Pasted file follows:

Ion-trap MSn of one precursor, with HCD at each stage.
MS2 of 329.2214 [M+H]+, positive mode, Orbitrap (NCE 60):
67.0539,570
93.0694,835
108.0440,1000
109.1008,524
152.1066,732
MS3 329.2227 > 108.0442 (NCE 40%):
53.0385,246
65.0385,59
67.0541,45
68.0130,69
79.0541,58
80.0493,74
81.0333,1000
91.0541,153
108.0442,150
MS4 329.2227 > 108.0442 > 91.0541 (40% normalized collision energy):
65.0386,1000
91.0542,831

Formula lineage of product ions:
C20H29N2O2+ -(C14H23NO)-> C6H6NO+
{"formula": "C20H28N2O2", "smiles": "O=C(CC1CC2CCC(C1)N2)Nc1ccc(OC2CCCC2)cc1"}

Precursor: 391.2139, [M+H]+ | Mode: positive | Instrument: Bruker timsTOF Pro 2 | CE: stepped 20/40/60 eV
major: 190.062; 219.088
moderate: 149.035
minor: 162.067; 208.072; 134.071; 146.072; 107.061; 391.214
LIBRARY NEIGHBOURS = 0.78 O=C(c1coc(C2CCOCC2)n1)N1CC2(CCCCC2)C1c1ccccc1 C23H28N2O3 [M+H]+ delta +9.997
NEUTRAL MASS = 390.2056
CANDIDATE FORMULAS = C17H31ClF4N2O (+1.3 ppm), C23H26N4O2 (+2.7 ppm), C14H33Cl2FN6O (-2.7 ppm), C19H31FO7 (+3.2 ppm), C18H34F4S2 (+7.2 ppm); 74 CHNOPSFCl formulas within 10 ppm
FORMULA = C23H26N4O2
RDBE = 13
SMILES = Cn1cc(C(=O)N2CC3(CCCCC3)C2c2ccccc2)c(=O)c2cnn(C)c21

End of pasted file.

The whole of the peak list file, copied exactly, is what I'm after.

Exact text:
Ion-trap MSn of one precursor, with HCD at each stage.
MS2 of 329.2214 [M+H]+, positive mode, Orbitrap (NCE 60):
67.0539,570
93.0694,835
108.0440,1000
109.1008,524
152.1066,732
MS3 329.2227 > 108.0442 (NCE 40%):
53.0385,246
65.0385,59
67.0541,45
68.0130,69
79.0541,58
80.0493,74
81.0333,1000
91.0541,153
108.0442,150
MS4 329.2227 > 108.0442 > 91.0541 (40% normalized collision energy):
65.0386,1000
91.0542,831

Formula lineage of product ions:
C20H29N2O2+ -(C14H23NO)-> C6H6NO+
{"formula": "C20H28N2O2", "smiles": "O=C(CC1CC2CCC(C1)N2)Nc1ccc(OC2CCCC2)cc1"}

Precursor: 391.2139, [M+H]+ | Mode: positive | Instrument: Bruker timsTOF Pro 2 | CE: stepped 20/40/60 eV
major: 190.062; 219.088
moderate: 149.035
minor: 162.067; 208.072; 134.071; 146.072; 107.061; 391.214
LIBRARY NEIGHBOURS = 0.78 O=C(c1coc(C2CCOCC2)n1)N1CC2(CCCCC2)C1c1ccccc1 C23H28N2O3 [M+H]+ delta +9.997
NEUTRAL MASS = 390.2056
CANDIDATE FORMULAS = C17H31ClF4N2O (+1.3 ppm), C23H26N4O2 (+2.7 ppm), C14H33Cl2FN6O (-2.7 ppm), C19H31FO7 (+3.2 ppm), C18H34F4S2 (+7.2 ppm); 74 CHNOPSFCl formulas within 10 ppm
FORMULA = C23H26N4O2
RDBE = 13
SMILES = Cn1cc(C(=O)N2CC3(CCCCC3)C2c2ccccc2)c(=O)c2cnn(C)c21